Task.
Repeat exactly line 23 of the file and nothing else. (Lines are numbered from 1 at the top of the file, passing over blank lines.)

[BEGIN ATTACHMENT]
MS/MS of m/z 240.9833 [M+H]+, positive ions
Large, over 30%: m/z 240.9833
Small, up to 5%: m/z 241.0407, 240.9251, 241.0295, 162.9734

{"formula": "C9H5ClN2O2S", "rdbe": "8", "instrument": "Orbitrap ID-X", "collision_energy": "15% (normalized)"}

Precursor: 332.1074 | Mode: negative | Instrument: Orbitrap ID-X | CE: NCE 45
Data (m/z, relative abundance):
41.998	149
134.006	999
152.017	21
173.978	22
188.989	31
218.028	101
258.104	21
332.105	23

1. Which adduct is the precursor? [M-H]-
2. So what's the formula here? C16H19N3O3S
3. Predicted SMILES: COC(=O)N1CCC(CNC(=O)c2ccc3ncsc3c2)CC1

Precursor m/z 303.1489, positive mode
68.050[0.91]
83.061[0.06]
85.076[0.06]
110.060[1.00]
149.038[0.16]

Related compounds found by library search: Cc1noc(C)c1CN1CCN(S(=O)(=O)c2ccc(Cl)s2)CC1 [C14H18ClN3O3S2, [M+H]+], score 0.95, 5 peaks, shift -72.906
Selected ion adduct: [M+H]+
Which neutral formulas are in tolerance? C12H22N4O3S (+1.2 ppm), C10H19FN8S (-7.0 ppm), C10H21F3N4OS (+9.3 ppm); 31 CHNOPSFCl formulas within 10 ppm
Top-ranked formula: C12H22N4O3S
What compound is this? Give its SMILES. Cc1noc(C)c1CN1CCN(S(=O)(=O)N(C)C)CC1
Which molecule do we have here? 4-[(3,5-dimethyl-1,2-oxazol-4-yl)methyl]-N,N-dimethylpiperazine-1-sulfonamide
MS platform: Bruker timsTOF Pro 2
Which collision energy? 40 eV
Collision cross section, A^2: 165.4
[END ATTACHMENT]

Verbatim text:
149.038[0.16]